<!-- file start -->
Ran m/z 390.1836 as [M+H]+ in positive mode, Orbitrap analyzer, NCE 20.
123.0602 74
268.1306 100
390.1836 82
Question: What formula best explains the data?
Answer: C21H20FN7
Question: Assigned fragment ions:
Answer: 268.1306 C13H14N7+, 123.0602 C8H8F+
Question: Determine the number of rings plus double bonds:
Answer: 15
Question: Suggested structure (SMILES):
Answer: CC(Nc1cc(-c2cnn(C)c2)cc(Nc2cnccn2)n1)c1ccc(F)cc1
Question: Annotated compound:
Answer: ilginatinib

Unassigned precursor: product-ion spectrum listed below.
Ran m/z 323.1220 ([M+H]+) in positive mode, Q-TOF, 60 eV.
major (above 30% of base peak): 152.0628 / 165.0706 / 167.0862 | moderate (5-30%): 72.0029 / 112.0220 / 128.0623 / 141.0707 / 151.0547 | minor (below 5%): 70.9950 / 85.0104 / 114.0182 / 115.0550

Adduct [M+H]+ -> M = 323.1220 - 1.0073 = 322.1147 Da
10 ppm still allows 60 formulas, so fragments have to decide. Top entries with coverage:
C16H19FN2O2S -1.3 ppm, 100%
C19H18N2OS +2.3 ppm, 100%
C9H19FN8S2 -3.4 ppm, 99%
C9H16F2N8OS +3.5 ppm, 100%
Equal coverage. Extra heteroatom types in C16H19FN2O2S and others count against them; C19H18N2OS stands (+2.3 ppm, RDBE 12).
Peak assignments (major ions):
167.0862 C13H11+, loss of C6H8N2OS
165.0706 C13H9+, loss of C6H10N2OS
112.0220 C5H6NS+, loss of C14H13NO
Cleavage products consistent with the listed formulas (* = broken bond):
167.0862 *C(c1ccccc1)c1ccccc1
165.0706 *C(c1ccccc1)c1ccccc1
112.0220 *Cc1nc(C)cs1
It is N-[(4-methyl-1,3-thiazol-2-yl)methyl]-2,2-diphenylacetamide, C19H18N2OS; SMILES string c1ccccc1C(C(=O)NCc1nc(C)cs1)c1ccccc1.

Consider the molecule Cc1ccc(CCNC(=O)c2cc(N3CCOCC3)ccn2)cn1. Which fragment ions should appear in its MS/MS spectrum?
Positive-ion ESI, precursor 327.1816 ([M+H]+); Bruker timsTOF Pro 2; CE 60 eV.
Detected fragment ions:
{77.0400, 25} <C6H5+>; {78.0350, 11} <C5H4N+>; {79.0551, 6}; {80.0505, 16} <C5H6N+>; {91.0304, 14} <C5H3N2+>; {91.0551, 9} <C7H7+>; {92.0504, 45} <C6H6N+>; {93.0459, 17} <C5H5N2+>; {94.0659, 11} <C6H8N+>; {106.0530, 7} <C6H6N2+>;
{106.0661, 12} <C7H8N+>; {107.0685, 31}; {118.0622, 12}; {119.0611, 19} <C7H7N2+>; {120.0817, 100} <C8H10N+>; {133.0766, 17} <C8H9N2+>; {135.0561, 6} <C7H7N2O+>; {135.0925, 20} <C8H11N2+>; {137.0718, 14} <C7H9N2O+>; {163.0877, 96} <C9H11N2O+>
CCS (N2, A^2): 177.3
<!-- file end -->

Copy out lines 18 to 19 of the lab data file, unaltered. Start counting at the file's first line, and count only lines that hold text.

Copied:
Adduct [M+H]+ -> M = 323.1220 - 1.0073 = 322.1147 Da
10 ppm still allows 60 formulas, so fragments have to decide. Top entries with coverage: